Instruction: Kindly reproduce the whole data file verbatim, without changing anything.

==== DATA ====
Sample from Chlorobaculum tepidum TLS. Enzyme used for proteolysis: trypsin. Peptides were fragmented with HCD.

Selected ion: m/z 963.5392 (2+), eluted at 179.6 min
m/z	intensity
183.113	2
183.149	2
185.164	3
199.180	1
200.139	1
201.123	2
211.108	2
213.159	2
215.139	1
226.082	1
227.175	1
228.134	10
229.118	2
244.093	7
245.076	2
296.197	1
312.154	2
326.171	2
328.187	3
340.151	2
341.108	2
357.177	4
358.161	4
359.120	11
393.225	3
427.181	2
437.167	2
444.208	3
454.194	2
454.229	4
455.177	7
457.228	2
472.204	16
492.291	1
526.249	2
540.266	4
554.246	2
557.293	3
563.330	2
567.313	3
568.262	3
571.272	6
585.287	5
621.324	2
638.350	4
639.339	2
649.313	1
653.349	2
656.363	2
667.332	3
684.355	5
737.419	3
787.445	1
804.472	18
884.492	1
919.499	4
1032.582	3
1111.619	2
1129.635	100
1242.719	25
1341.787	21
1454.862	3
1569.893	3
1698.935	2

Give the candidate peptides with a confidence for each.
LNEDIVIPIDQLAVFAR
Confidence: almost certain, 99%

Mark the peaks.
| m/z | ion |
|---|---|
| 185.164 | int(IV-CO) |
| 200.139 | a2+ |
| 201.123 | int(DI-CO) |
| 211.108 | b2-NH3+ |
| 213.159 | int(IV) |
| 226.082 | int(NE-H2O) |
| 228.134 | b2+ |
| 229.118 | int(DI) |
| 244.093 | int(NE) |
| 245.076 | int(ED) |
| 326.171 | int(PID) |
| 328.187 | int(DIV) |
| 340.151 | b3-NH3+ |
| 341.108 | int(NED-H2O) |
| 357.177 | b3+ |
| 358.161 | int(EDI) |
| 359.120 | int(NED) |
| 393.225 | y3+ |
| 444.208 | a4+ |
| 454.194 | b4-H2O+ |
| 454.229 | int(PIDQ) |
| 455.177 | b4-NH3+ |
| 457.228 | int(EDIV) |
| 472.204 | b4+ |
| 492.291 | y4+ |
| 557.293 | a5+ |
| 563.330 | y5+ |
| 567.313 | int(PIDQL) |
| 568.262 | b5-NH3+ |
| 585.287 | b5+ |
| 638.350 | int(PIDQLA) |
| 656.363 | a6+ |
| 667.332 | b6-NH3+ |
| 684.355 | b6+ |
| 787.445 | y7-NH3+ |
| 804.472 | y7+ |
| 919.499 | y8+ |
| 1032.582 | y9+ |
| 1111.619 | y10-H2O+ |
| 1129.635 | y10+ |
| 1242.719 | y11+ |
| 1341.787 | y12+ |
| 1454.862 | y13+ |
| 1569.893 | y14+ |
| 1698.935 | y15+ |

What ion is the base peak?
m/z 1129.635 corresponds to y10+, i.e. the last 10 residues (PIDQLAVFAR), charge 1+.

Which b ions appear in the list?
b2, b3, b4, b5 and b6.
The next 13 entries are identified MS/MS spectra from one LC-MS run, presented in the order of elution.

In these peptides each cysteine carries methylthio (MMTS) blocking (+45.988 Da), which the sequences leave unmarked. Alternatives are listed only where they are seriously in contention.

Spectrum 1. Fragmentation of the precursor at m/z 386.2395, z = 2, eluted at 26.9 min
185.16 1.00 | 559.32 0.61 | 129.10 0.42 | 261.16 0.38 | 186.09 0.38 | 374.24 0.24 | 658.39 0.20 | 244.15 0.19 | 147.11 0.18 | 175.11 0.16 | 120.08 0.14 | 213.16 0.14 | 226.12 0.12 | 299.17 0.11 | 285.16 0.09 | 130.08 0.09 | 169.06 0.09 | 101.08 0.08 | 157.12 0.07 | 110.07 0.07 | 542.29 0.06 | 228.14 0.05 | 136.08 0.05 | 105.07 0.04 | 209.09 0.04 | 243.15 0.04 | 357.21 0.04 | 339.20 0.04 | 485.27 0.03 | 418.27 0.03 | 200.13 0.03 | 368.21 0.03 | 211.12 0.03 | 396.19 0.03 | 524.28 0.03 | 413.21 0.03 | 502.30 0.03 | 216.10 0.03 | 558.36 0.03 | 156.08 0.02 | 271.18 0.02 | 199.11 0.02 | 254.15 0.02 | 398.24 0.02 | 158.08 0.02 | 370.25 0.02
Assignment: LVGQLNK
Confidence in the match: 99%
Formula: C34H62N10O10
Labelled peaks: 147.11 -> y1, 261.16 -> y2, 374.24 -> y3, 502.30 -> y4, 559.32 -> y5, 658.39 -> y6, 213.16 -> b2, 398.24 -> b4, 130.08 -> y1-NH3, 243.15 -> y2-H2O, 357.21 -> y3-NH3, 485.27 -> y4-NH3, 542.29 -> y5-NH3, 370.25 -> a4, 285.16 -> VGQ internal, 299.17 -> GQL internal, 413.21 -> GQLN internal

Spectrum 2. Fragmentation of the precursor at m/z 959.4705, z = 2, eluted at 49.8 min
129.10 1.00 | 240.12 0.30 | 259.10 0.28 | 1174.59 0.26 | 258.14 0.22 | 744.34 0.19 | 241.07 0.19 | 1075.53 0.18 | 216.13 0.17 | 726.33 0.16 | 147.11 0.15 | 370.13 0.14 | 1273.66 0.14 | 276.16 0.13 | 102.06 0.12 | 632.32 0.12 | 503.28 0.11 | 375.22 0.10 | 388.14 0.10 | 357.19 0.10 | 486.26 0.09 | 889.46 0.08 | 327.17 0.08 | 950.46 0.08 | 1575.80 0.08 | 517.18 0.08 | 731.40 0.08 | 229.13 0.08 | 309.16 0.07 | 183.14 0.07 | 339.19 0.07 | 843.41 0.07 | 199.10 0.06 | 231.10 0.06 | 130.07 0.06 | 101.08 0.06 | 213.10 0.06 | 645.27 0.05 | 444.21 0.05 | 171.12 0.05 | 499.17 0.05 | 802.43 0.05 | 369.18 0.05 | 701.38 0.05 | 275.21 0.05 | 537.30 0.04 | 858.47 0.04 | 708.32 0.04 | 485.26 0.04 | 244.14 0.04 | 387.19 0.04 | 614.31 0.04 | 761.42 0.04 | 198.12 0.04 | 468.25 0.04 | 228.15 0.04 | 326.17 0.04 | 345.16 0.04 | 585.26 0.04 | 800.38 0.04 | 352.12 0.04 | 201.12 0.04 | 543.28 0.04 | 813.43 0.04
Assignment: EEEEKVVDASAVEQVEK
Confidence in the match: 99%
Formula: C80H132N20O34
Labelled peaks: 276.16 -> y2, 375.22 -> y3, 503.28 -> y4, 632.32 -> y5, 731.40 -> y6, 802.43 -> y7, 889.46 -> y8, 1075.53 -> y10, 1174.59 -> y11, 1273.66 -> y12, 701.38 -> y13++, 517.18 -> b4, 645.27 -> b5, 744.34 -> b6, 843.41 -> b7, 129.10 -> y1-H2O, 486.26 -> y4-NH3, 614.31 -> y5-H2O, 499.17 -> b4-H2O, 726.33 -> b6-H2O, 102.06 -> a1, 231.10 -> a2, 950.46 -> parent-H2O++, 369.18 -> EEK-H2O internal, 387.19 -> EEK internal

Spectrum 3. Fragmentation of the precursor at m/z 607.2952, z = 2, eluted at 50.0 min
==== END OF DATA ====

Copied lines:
Sample from Chlorobaculum tepidum TLS. Enzyme used for proteolysis: trypsin. Peptides were fragmented with HCD.

Selected ion: m/z 963.5392 (2+), eluted at 179.6 min
m/z	intensity
183.113	2
183.149	2
185.164	3
199.180	1
200.139	1
201.123	2
211.108	2
213.159	2
215.139	1
226.082	1
227.175	1
228.134	10
229.118	2
244.093	7
245.076	2
296.197	1
312.154	2
326.171	2
328.187	3
340.151	2
341.108	2
357.177	4
358.161	4
359.120	11
393.225	3
427.181	2
437.167	2
444.208	3
454.194	2
454.229	4
455.177	7
457.228	2
472.204	16
492.291	1
526.249	2
540.266	4
554.246	2
557.293	3
563.330	2
567.313	3
568.262	3
571.272	6
585.287	5
621.324	2
638.350	4
639.339	2
649.313	1
653.349	2
656.363	2
667.332	3
684.355	5
737.419	3
787.445	1
804.472	18
884.492	1
919.499	4
1032.582	3
1111.619	2
1129.635	100
1242.719	25
1341.787	21
1454.862	3
1569.893	3
1698.935	2

Give the candidate peptides with a confidence for each.
LNEDIVIPIDQLAVFAR
Confidence: almost certain, 99%

Mark the peaks.
| m/z | ion |
|---|---|
| 185.164 | int(IV-CO) |
| 200.139 | a2+ |
| 201.123 | int(DI-CO) |
| 211.108 | b2-NH3+ |
| 213.159 | int(IV) |
| 226.082 | int(NE-H2O) |
| 228.134 | b2+ |
| 229.118 | int(DI) |
| 244.093 | int(NE) |
| 245.076 | int(ED) |
| 326.171 | int(PID) |
| 328.187 | int(DIV) |
| 340.151 | b3-NH3+ |
| 341.108 | int(NED-H2O) |
| 357.177 | b3+ |
| 358.161 | int(EDI) |
| 359.120 | int(NED) |
| 393.225 | y3+ |
| 444.208 | a4+ |
| 454.194 | b4-H2O+ |
| 454.229 | int(PIDQ) |
| 455.177 | b4-NH3+ |
| 457.228 | int(EDIV) |
| 472.204 | b4+ |
| 492.291 | y4+ |
| 557.293 | a5+ |
| 563.330 | y5+ |
| 567.313 | int(PIDQL) |
| 568.262 | b5-NH3+ |
| 585.287 | b5+ |
| 638.350 | int(PIDQLA) |
| 656.363 | a6+ |
| 667.332 | b6-NH3+ |
| 684.355 | b6+ |
| 787.445 | y7-NH3+ |
| 804.472 | y7+ |
| 919.499 | y8+ |
| 1032.582 | y9+ |
| 1111.619 | y10-H2O+ |
| 1129.635 | y10+ |
| 1242.719 | y11+ |
| 1341.787 | y12+ |
| 1454.862 | y13+ |
| 1569.893 | y14+ |
| 1698.935 | y15+ |

What ion is the base peak?
m/z 1129.635 corresponds to y10+, i.e. the last 10 residues (PIDQLAVFAR), charge 1+.

Which b ions appear in the list?
b2, b3, b4, b5 and b6.
The next 13 entries are identified MS/MS spectra from one LC-MS run, presented in the order of elution.

In these peptides each cysteine carries methylthio (MMTS) blocking (+45.988 Da), which the sequences leave unmarked. Alternatives are listed only where they are seriously in contention.

Spectrum 1. Fragmentation of the precursor at m/z 386.2395, z = 2, eluted at 26.9 min
185.16 1.00 | 559.32 0.61 | 129.10 0.42 | 261.16 0.38 | 186.09 0.38 | 374.24 0.24 | 658.39 0.20 | 244.15 0.19 | 147.11 0.18 | 175.11 0.16 | 120.08 0.14 | 213.16 0.14 | 226.12 0.12 | 299.17 0.11 | 285.16 0.09 | 130.08 0.09 | 169.06 0.09 | 101.08 0.08 | 157.12 0.07 | 110.07 0.07 | 542.29 0.06 | 228.14 0.05 | 136.08 0.05 | 105.07 0.04 | 209.09 0.04 | 243.15 0.04 | 357.21 0.04 | 339.20 0.04 | 485.27 0.03 | 418.27 0.03 | 200.13 0.03 | 368.21 0.03 | 211.12 0.03 | 396.19 0.03 | 524.28 0.03 | 413.21 0.03 | 502.30 0.03 | 216.10 0.03 | 558.36 0.03 | 156.08 0.02 | 271.18 0.02 | 199.11 0.02 | 254.15 0.02 | 398.24 0.02 | 158.08 0.02 | 370.25 0.02
Assignment: LVGQLNK
Confidence in the match: 99%
Formula: C34H62N10O10
Labelled peaks: 147.11 -> y1, 261.16 -> y2, 374.24 -> y3, 502.30 -> y4, 559.32 -> y5, 658.39 -> y6, 213.16 -> b2, 398.24 -> b4, 130.08 -> y1-NH3, 243.15 -> y2-H2O, 357.21 -> y3-NH3, 485.27 -> y4-NH3, 542.29 -> y5-NH3, 370.25 -> a4, 285.16 -> VGQ internal, 299.17 -> GQL internal, 413.21 -> GQLN internal

Spectrum 2. Fragmentation of the precursor at m/z 959.4705, z = 2, eluted at 49.8 min
129.10 1.00 | 240.12 0.30 | 259.10 0.28 | 1174.59 0.26 | 258.14 0.22 | 744.34 0.19 | 241.07 0.19 | 1075.53 0.18 | 216.13 0.17 | 726.33 0.16 | 147.11 0.15 | 370.13 0.14 | 1273.66 0.14 | 276.16 0.13 | 102.06 0.12 | 632.32 0.12 | 503.28 0.11 | 375.22 0.10 | 388.14 0.10 | 357.19 0.10 | 486.26 0.09 | 889.46 0.08 | 327.17 0.08 | 950.46 0.08 | 1575.80 0.08 | 517.18 0.08 | 731.40 0.08 | 229.13 0.08 | 309.16 0.07 | 183.14 0.07 | 339.19 0.07 | 843.41 0.07 | 199.10 0.06 | 231.10 0.06 | 130.07 0.06 | 101.08 0.06 | 213.10 0.06 | 645.27 0.05 | 444.21 0.05 | 171.12 0.05 | 499.17 0.05 | 802.43 0.05 | 369.18 0.05 | 701.38 0.05 | 275.21 0.05 | 537.30 0.04 | 858.47 0.04 | 708.32 0.04 | 485.26 0.04 | 244.14 0.04 | 387.19 0.04 | 614.31 0.04 | 761.42 0.04 | 198.12 0.04 | 468.25 0.04 | 228.15 0.04 | 326.17 0.04 | 345.16 0.04 | 585.26 0.04 | 800.38 0.04 | 352.12 0.04 | 201.12 0.04 | 543.28 0.04 | 813.43 0.04
Assignment: EEEEKVVDASAVEQVEK
Confidence in the match: 99%
Formula: C80H132N20O34
Labelled peaks: 276.16 -> y2, 375.22 -> y3, 503.28 -> y4, 632.32 -> y5, 731.40 -> y6, 802.43 -> y7, 889.46 -> y8, 1075.53 -> y10, 1174.59 -> y11, 1273.66 -> y12, 701.38 -> y13++, 517.18 -> b4, 645.27 -> b5, 744.34 -> b6, 843.41 -> b7, 129.10 -> y1-H2O, 486.26 -> y4-NH3, 614.31 -> y5-H2O, 499.17 -> b4-H2O, 726.33 -> b6-H2O, 102.06 -> a1, 231.10 -> a2, 950.46 -> parent-H2O++, 369.18 -> EEK-H2O internal, 387.19 -> EEK internal

Spectrum 3. Fragmentation of the precursor at m/z 607.2952, z = 2, eluted at 50.0 min